Food Facts & Lore, Monday Magazine

This Week in Food History – 05/08/2017

Since balance is everything, we thought we’d point out that in addition to being National BBQ Month (see last week’s post), May is National Mediterranean Diet Month also. This particular way of eating is often, and mistakenly, associated with the ancient feasts of the ruling class. In truth, the inspiration for the Mediterranean Diet comes from the fare of the “poor” from Greece and Southern Italy. Their diet consisted in fish (healthy fats), produce, fruit, whole grains and red wine. The term “Mediterranean Diet” emerges in the 1960’s, when research showed that populations from these regions experienced the lowest rate of chronic disease in the world. They also had the highest life expectancy. Contemplate life at 158 Main over a Mediterranean Omelette, or as you share a Mediterranean Pizza at JPD.

Meanwhile, this week’s food holiday line-up…

May 8 is Have A Coke Day – Not a single historical account in the illustrious birth and life of America’s most popular soda pop refers to May 8 specifically, so poor a cold one and enjoy these few Cola facts you may not have heard before. 1891, Vicksburg, Mississippi: The first bottling of Coco-Cola. 1894, Cartersville, Georgia: Painting of the first outdoor wall Coca-Cola ad. 1995, Atlanta’s Fleeman’s Pharmacy closes its doors. It housed the longest running Coca-Cola fountain in the world (1914 to 1995).

May 9 is National Butterscotch Brownie Day – Butterscotch relies on the Maillard reaction to acquire its distinctive flavor and consistency. This is the same principle that applies to toasting bread. While it is clear that the first part of the confection’s name pertains to one of its main ingredients (the other is brown sugar), the “scotch” part remains a mystery. Some believe it is related to the cooking method and is merely a variation on the word “scorch,” as it might be pronounced with a mouthful of the thing, perhaps.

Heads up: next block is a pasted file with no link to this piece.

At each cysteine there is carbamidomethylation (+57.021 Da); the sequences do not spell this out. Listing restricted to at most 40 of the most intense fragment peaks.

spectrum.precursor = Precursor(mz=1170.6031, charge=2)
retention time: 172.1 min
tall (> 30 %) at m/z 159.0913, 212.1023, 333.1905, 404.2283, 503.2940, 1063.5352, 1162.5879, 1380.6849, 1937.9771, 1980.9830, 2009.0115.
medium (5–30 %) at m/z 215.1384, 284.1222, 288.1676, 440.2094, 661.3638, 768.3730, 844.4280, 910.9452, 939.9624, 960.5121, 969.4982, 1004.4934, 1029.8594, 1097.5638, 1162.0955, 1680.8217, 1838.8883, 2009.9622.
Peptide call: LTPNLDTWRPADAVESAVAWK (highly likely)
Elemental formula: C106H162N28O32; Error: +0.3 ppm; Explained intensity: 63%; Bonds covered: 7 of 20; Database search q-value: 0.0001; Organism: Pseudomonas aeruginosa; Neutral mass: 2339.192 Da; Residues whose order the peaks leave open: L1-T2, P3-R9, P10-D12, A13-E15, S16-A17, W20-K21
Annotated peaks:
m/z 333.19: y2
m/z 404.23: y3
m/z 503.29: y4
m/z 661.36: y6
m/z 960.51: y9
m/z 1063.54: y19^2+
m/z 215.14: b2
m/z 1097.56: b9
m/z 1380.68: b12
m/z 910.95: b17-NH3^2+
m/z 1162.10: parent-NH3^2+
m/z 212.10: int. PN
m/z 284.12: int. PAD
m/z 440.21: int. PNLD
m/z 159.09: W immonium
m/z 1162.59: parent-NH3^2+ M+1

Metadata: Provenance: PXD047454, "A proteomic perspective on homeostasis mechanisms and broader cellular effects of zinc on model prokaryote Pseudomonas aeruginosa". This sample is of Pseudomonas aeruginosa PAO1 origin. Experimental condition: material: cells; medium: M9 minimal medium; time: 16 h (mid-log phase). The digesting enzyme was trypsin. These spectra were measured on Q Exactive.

May 10 is National Shrimp Day – Shrimp seem to come up repeatedly in these food holidays. But we are not at a loss for topics yet. What say you to a nice Shrimp Cocktail? The oldest written reference to the delicious appetizer appeared in a New York Times ad dated December 15, 1926. It read, “Pride of the Farm Tomato Catsup. Cocktail Sauce for Christmas Dinner. Start your dinner with an appetizer. An oyster, clam or shrimp cocktail gives tone as well as relish…”

May 11 is Eat What You Want Day – We like to call it, “Satisfy Your Cravings Day.” Interestingly, the verb “to crave” does not originally refer to food at all. It is from the Old English and German and means “to demand.” It would have been used in such requests as, “May I crave your indulgence?” A very polite way of asking for approval or permission to proceed with a desired want… chocolate cake.

May 12 is National Nutty Fudge Day – True or False? Fudge was invented by accident when a confectionery chef “fudged” a batch of caramels. This story’s been going around, but it’s false. True or False? Fudge is an American invention. This one’s true. The first documented sale of fudge took place at a Baltimore grocery store in 1886. It sold for 40 cents a pound.

May 13 is National Apple Pie Day – Apple pie is an undeniable treat, but what of the name of it? The French call it “tarte,” a word of Latin origin that means “round loaf.” Go figure. The name “pie” first appears in Middle English (12th to 15th century) and is believed to refer to the magpie, a cousin of the crow known for its habit of collecting random objects. People often collected random, leftover ingredients into a pie.

May 14 is National Buttermilk Biscuit Day – If you’ve ever had our Southern Benedict, you enjoyed two poached eggs sitting on soft biscuits. However, the term “biscuit” does not actually refer to a soft pastry. It comes from “bis” and “coctus.” That’s Latin for “twice cooked.” Indeed, the original method for making these small, dense pastries consisted in first baking the dough and then drying it out slowly in the oven. The Dutch called these “koekie,” and you can see where we’re going here. This is how we got the word “cookie.”

Thanks for reading. Liked what you learned here? Please share it. Also visit 158 Main and JPD on Facebook and See you here next week for more historical nibbles…